at the black hole’s event horizon, but energy can neither be created or destroyed, the black
hole itself provides the mass that supplies the energy to release these photons. The black hole evaporates. The most massive black holes in the Universe,
the supermassive black holes with millions of times the math of the Sun will have a temperature
of 1.4 x 10^-14 Kelvin. That’s low. Almost absolute zero, but not quite. A solar mass black hole might have a temperature
of only .0.00000006 Kelvin. We’re getting warmer. Since these temperatures are much lower than
the background temperature of the Universe – about 2.7 Kelvin, all the existing black
holes will have an overall gain of mass. They’re absorbing energy from the Cosmic
Background Radiation faster than they’re evaporating, and will for an incomprehensible
amount of time into the future. Until the background temperature of the Universe
goes below the temperature of these black holes, they won’t even start evaporating. A black hole with the mass of the Earth is
still too cold. Only a black hole with about the mass of the
Moon is warm enough to be evaporating faster than it’s absorbing energy from the Universe. As they get less massive, they get even hotter. A black hole with the mass of the asteroid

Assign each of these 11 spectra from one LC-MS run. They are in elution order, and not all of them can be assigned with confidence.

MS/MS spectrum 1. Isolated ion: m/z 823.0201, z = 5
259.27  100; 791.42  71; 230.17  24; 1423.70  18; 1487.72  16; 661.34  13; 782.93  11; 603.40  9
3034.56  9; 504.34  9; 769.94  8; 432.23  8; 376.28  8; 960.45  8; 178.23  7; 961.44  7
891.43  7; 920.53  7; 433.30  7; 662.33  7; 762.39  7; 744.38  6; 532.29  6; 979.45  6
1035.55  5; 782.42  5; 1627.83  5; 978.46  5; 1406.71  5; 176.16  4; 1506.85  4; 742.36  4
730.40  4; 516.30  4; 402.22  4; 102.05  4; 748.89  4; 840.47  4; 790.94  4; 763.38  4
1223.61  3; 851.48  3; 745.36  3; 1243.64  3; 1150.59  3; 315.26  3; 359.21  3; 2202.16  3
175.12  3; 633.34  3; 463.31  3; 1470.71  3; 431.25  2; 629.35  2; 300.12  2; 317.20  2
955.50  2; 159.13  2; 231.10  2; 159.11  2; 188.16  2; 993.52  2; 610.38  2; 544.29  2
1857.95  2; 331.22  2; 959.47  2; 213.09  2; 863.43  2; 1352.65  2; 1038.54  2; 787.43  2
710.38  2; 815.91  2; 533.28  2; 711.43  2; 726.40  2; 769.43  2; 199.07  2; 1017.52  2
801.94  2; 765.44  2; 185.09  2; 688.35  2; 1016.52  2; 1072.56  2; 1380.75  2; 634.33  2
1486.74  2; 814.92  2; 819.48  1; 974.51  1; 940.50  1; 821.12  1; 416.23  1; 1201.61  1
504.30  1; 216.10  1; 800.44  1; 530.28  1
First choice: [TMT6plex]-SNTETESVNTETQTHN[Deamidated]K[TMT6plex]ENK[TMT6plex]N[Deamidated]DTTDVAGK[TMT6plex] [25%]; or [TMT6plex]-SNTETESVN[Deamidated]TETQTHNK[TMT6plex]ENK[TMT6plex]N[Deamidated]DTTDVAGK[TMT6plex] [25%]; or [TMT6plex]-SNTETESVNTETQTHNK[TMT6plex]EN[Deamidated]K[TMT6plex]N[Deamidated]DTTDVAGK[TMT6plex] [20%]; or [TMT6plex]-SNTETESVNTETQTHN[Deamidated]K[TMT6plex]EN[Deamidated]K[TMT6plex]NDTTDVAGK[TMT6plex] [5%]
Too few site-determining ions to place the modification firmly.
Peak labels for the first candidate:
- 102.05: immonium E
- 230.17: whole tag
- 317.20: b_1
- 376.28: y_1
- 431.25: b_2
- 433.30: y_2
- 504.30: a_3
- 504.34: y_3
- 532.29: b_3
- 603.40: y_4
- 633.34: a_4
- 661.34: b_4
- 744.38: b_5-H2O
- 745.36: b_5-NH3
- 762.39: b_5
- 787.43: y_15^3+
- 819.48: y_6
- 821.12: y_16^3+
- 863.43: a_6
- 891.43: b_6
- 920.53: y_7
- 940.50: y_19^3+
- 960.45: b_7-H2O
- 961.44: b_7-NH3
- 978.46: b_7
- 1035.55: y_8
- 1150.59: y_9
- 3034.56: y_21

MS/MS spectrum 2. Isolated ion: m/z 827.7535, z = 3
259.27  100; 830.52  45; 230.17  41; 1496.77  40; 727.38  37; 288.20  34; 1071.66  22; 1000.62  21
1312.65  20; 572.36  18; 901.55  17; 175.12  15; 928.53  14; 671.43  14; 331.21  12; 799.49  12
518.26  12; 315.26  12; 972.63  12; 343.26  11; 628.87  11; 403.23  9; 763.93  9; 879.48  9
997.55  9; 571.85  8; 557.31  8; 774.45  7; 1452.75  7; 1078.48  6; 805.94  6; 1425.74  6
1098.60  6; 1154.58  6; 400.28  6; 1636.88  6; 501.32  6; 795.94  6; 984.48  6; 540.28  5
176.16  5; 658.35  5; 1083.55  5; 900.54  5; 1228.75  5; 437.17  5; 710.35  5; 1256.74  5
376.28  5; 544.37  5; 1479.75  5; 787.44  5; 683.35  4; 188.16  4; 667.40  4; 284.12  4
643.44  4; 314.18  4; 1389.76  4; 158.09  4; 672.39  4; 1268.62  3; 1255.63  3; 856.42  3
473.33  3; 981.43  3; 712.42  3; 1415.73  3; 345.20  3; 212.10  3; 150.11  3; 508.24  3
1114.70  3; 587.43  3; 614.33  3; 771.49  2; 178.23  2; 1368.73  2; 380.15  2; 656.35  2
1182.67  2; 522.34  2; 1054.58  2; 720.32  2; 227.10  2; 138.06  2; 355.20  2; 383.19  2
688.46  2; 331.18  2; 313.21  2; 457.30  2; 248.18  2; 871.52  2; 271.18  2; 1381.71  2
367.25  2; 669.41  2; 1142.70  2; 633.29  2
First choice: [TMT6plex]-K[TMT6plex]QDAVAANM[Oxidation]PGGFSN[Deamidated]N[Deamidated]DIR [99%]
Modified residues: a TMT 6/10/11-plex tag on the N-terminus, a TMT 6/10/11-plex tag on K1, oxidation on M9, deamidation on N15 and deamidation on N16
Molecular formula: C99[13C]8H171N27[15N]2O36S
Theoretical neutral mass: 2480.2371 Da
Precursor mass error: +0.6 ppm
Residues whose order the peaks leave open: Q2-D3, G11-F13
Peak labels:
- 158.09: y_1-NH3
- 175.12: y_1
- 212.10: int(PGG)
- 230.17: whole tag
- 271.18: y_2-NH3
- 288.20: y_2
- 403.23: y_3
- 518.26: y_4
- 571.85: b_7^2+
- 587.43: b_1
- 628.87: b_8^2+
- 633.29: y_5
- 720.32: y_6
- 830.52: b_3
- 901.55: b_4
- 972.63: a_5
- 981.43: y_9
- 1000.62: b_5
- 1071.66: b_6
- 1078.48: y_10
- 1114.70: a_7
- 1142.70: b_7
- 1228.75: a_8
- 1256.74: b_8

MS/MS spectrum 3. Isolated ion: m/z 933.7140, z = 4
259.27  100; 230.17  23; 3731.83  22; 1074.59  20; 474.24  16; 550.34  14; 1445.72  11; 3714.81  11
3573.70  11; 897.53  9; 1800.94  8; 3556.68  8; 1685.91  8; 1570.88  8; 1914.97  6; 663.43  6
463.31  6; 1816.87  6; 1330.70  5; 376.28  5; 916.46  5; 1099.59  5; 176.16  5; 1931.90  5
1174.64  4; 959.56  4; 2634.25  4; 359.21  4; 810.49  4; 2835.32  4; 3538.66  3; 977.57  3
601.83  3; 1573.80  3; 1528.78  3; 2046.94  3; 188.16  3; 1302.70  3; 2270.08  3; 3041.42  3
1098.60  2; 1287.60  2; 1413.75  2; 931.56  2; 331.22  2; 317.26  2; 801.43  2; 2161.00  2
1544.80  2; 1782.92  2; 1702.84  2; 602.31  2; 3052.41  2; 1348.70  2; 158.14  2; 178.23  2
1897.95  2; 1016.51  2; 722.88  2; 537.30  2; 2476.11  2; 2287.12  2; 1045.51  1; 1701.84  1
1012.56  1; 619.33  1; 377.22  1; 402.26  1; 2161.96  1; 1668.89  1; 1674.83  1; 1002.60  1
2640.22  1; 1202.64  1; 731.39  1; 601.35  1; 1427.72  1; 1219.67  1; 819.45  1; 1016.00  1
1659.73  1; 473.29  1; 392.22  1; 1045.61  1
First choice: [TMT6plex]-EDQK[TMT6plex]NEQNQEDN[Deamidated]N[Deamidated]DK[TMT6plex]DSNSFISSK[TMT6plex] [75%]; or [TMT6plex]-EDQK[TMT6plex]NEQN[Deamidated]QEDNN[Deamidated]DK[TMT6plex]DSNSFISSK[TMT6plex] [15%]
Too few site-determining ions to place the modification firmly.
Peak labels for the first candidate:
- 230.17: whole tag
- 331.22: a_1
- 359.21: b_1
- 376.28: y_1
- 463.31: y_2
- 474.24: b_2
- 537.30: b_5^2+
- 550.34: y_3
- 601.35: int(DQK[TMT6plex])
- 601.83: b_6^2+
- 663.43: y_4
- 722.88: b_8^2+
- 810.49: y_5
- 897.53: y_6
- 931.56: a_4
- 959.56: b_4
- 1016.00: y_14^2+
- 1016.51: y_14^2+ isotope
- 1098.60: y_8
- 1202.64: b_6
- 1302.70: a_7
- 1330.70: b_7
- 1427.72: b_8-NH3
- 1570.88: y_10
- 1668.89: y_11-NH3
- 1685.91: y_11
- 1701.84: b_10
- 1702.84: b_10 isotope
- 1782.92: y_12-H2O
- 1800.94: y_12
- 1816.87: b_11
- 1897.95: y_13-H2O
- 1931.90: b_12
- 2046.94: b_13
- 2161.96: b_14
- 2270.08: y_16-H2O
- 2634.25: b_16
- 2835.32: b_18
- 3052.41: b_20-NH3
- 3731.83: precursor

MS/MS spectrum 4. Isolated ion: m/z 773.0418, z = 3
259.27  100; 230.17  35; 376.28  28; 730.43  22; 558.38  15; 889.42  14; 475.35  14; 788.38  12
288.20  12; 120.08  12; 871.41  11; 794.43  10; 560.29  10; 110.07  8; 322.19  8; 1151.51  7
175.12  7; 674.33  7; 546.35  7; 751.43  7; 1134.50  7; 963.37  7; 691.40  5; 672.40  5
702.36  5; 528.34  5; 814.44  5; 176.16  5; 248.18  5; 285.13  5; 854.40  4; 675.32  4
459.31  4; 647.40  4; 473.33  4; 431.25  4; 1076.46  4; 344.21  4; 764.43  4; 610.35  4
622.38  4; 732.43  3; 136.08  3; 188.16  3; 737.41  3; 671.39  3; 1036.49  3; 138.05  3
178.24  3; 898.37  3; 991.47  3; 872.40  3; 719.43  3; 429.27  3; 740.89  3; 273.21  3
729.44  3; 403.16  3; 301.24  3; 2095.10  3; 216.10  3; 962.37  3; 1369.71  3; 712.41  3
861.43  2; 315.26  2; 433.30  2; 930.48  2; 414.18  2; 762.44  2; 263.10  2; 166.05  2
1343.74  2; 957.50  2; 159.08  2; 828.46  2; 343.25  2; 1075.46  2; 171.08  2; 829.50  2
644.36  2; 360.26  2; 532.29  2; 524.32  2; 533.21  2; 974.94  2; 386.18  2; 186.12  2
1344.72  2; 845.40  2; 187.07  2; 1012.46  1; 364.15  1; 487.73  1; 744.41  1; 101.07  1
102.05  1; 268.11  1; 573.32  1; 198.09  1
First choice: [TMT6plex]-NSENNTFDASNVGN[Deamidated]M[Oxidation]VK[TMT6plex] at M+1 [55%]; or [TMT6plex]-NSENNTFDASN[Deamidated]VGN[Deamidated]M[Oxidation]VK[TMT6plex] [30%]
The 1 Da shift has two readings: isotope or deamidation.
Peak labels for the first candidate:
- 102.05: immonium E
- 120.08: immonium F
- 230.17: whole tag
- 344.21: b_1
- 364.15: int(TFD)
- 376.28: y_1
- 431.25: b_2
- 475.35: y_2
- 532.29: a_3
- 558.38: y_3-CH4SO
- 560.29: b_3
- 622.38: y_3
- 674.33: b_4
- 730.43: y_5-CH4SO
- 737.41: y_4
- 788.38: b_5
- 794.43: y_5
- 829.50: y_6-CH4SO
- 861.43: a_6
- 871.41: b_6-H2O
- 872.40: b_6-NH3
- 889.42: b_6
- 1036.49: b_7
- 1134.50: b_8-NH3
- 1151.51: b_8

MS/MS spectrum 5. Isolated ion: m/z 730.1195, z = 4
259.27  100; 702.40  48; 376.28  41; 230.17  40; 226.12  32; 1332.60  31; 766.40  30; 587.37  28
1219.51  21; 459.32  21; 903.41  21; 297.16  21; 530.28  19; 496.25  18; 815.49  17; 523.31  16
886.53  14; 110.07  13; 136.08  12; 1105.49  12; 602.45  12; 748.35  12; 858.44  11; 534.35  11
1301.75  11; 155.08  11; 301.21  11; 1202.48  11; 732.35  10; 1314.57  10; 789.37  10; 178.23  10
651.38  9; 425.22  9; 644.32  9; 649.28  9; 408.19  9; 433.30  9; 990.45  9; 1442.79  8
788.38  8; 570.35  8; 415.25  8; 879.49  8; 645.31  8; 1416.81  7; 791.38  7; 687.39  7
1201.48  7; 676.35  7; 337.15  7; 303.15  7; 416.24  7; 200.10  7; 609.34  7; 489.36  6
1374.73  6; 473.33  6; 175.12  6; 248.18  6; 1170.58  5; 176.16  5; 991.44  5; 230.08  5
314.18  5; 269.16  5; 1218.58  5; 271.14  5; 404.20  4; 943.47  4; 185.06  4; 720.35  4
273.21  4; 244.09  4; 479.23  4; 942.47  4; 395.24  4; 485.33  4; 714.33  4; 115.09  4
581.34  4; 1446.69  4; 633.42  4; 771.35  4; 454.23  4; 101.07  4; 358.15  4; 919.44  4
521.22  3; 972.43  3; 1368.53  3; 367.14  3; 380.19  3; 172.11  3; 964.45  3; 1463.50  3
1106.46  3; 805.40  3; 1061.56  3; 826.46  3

Ceres would be 122 Kelvin. Still freezing, but getting warmer. A black hole with half the mass of Vesta would
blaze at more than 1,200 Kelvin. Now we’re cooking! Less massive, higher temperatures. When black holes have lost most of their mass,
they release the final material in a tremendous blast of energy, which should be visible to
our telescopes. Some astronomers are actively searching the
night sky for blasts from black holes which were formed shortly after the Big Bang, when
the Universe was hot and dense enough that black holes could just form. It took them billions of years of evaporation
to get to the point that they’re starting to explode now. This is just conjecture, though, no explosions
have ever been linked to primordial black holes so far. It’s pretty crazy to think that an object
that absorbs all energy that falls into it can also emit energy. Well, that’s the Universe for you. Thanks for helping us figure it out Dr. Hawking. I’m guessing you’d like to hear more about
black holes. Let me know your topic idea in the comments. We might turn it into an episode, or tackle
it in an upcoming questions show. In our next episode, we wonder if we’re
actually living in a simulation. Oh, and make sure you stick around for the
blooper. Last week I let you know about Astronomy Cast,
this week I’d like to direct you over to the Universe Today Instagram page. Every day we hand the keys to our account
over to a different astrophotographer, who shares three amazing pictures of the sky. If you love pictures of space, you should
check it out. And if you’re an astrophotographer, use
the hashtag #universetoday and we’ll check out your pictures. Thanks again to the 582 amazing patrons who